Orchestra honors composers’ birthdays BY VERONICA YU CONTRIBUTING WRITER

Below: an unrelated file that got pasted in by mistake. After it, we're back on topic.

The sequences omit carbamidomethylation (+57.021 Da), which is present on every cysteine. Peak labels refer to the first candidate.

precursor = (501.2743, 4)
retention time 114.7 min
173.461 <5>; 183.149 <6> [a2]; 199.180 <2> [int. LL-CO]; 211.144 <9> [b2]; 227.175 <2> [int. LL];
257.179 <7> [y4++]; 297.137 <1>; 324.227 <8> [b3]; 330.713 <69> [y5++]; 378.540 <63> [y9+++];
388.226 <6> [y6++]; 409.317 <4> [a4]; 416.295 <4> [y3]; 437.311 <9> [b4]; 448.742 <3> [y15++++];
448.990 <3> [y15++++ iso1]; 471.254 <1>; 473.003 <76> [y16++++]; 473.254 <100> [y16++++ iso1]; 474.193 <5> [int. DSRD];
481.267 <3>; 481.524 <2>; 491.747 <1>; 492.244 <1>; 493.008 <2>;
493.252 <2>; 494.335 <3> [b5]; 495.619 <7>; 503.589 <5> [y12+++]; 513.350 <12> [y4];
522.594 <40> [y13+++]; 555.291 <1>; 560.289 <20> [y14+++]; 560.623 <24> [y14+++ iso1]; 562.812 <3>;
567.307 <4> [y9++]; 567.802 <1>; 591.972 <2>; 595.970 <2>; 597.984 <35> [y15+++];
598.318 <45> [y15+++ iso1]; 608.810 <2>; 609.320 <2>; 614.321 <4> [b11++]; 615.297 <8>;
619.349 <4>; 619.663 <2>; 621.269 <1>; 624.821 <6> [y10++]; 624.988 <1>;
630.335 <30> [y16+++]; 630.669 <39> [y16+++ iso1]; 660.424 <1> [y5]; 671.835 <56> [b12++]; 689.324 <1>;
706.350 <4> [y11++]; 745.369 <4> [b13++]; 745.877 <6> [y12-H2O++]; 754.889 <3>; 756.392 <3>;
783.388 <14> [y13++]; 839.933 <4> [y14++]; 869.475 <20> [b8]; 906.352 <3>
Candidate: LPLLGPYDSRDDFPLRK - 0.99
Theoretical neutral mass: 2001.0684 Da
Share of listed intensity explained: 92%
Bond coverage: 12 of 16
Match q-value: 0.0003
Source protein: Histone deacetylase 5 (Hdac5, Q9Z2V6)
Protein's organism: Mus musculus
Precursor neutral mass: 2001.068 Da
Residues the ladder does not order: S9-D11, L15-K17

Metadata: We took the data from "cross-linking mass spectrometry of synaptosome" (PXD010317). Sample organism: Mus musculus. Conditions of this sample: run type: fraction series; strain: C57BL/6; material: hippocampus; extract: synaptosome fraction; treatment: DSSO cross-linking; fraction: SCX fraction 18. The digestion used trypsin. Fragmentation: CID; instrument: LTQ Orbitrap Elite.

The Brown University Orchestra celebrated the 250th, 125th and 100th anniversaries of the births of Wolfgang Amadeus Mozart, Bela Bartók and Dimimitri Shostakovich, respectively, by performing some of the artists’ works to a near-capacity crowd in Sayles Hall Friday night. The concert was one of the orchestra’s two performances this past weekend. It traveled to Boston, Mass. on Saturday to play with the Tufts Symphony Orchestra. Paul Phillips, senior lecturer in music and music director of the orchestra, conducted the ensemble. The concert’s first piece was Mozart’s Symphony No. 35 in D Major, “Haffner.” It began with the upbeat theme of the allegro con spirito, which recurred throughout the piece. The violins played a series of impressive runs and clear trills; their eighth notes had a light, springy quality to them, adding to the piece’s cheerful tone. Yet, the orchestra’s dynamic contrasts were limited, causing the energy to lack at times. The orchestra improved its energy with its subsequent selection, the spirited “Age of Gold” Suite by Shostakovich. The second movement, the “Adagio,” allowed some of the most talented musicians to perform brief solos. The E-flat clarinet hit high notes with clarity, adding to the pleading and almost desperate-sounding mood of the movement. Concertmaster William Joo ’08 displayed his impeccable talent by effortlessly shifting up the E string using nonstop vibrato, ending with a dramatic slide. The fun, almost silly movements of the Shostakovich were the “Polka” and “Danse.” The clacking of the xylophone and the ringing of the triangle evoked circus and carnival images. The suite concluded with the enthusiastic pounding of the percussion, which the audience emulated with its own percussive pounding — cheerful applause. After the intermission, the solo violist for the evening, Caroline Sizer ’06, impressed the audience with her rendition of Bartok’s “Concerto for Viola and Orchestra.” Although some passages required her to perform difficult string crossings, she sailed through them with incredible ease. She also effortlessly executed double stops while shifting. Although the concerto itself had clashing, atonal melodies, Sizer added beauty to the conflicting chords with her mellow yet full-bodied sound. Sizer reflected on her emotional performance. “It is truly a wonderful feeling to perform ‘the beast,’ as we violists like to call it,” she said. After playing for two hours, the orchestra saved more than enough energy for the final, most exciting piece — Piotr Tchaikovsky’s “Francesca da Rimini.” Although the ominous rumbling of the cellos and basses began the number, the focus of the piece turned to the violins, flutes and lower strings taking turns playing a sweeping, romantic theme. The gentle plucking of the harp also added to the amorous undertones. However, as the tempo quickened, the passionate tone heightened into one of uncontrollable fervor. The suspense and turmoil created by every instrument playing simultaneously culminated with repeated chords, crashing cymbals and striking gongs. After the fantastic conclusion, the audience applauded with almost as much fervor as the musicians poured into the piece.